How to Survive the Stress of Q4 and Make Your Number
By John Holland, Chief Content Officer and Co-founder, CustomerCentric Selling® – The Sales Training Company
Since we’re well into Q4 now and you’re probably losing your hair trying to figure out how to make the year-end crunch, see if this story sounds familiar.
Going into the fourth quarter, a division of a large company had a chance to book $300M for the first time. In December, the SVP of Sales told everyone to do “whatever was necessary” to achieve that number. And they did. The next year the division’s revenue target increased to $360M.
The problem: They effectively had a 10-month year because the pipeline had been drained in December. First quarter revenues were predictably disappointing. In April, the CEO and VP of Marketing were fired.
This story had a partially positive result in that they exceeded the stretch goal but paid the consequences the next year. Many organizations and sellers push hard in Q4 and ultimately come up short. Here are ways to minimize fire drills at year-end.
Dust Off Your Math Skills
My first suggestion is that sellers divide their annual quotas by 12 to track progress a month at a time. Train wrecks happen over time, so whenever a seller is less than year-to-date (YTD), adjustments in activity should be made to make up shortfalls that exist.
Sellers and managers tend to look in the rear view mirror of what has been closed YTD. The more important view is through the windshield. It’s a matter of knowing a seller’s current position, but more importantly, understanding where they’re headed. Assuming CRM software can capture historical close rates at each pipeline by rep, a projection can be made a sales cycle in the future. If this data isn’t available, close rates can be estimated and plugged into some simple math.
Let’s say in January a seller is assigned a $2.4M quota, has a 25% win rate, and average sales cycles of 3 months. That means the seller needs to close $600K in the first quarter to be YTD. With a 25% win rate, there should be $2.4M ($600K/.25) in their pipeline. As the year unfolds, if the seller is less than YTD, the shortfall should be multiplied by 4 and added to the $600K target.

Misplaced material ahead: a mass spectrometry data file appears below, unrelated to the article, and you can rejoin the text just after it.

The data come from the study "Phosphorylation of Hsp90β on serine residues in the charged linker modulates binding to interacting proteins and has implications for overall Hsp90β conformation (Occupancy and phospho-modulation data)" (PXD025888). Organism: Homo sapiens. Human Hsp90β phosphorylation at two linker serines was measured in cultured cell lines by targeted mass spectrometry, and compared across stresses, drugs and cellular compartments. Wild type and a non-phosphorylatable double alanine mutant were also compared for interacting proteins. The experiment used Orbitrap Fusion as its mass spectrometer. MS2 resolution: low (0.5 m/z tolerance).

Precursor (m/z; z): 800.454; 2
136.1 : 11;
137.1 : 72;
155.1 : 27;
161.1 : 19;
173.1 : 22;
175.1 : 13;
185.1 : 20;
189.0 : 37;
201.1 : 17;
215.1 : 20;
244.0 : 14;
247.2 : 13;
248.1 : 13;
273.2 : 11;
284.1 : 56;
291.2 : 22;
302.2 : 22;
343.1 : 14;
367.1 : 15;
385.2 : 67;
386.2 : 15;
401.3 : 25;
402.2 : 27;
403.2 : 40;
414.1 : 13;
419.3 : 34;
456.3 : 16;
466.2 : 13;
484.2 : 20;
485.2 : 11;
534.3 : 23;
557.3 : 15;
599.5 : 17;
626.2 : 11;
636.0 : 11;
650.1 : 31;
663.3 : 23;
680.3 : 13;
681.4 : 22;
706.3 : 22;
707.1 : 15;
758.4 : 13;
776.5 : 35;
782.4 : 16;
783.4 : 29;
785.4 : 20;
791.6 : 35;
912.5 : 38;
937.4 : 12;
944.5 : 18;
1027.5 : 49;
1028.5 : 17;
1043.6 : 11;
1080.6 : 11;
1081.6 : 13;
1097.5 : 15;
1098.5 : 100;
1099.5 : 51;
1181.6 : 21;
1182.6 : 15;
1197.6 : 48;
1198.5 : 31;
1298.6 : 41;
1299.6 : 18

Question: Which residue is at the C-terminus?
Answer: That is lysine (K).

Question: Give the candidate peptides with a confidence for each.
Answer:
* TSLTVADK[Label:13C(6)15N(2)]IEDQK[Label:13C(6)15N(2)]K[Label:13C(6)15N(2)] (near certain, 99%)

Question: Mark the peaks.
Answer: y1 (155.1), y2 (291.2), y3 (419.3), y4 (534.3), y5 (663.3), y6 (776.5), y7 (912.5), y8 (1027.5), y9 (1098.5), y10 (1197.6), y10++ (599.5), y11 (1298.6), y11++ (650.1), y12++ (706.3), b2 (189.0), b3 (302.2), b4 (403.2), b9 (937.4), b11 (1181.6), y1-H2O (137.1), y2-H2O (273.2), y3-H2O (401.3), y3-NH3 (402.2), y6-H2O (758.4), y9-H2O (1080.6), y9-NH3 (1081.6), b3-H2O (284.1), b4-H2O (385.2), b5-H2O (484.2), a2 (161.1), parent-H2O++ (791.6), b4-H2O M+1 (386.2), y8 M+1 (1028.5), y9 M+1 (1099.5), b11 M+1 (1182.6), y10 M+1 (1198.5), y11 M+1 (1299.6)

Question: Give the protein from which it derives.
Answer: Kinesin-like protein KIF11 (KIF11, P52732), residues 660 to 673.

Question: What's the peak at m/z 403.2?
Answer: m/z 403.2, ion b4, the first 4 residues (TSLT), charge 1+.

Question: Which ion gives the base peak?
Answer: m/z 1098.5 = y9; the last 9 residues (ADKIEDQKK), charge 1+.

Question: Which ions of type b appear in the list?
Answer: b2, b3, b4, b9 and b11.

Doing these calculations every month will provide a clearer picture of what has to be done to optimize the chances of achieving quota. If a seller is higher than YTD, the target for pipeline remains $600K.
Don’t Develop “Happy Ears.” Be Realistic.
What can you do when you have a significant shortfall in the fourth quarter? Avoid developing “happy ears.” A seller that is 37% of quota going into Q4 can usually manufacture a way to make the performance club. Often this requires unreasonably optimistic conclusions about opportunities that aren’t actually qualified. Instead, take a realistic view. For those opportunities that can potentially close by year-end, consider doing the following:
- Ask the highest level you’ve called on if the transaction can close by year-end. If so, map out with the buyer the necessary steps and estimated time they can be completed. Warning: If it is a new account, be aware that delays with contracts and procurement can cause order dates to slip. Also understand that buyers closing sooner than they had planned are likely to expect something in return. Discounting may be necessary and would reduce the revenue toward achieving your quota.
- For each opportunity that must close, try to establish with the buyer’s help the potential benefit or savings that your offering can allow them to realize.Sellers are always in a rush to get orders. Have you considered the cost of delaying buying decisions? Putting it in context of monthly savings can increase a buyer’s sense of urgency.
- Try to assess what impact moving decisions up may have. I would be more comfortable trying to have customers, rather than prospects, accelerate buying decisions. If you run the risk of alienating buyers or ultimately scaring them off, you may want to consider letting those sales cycles play out in a more normal fashion.
Just like right now in year-end, there will be times when sellers need transactions in short timeframes — but as shown in the story shared earlier, significantly emptying pipelines in a short timeframe will usually create future repercussions. So make it the exception rather than the rule.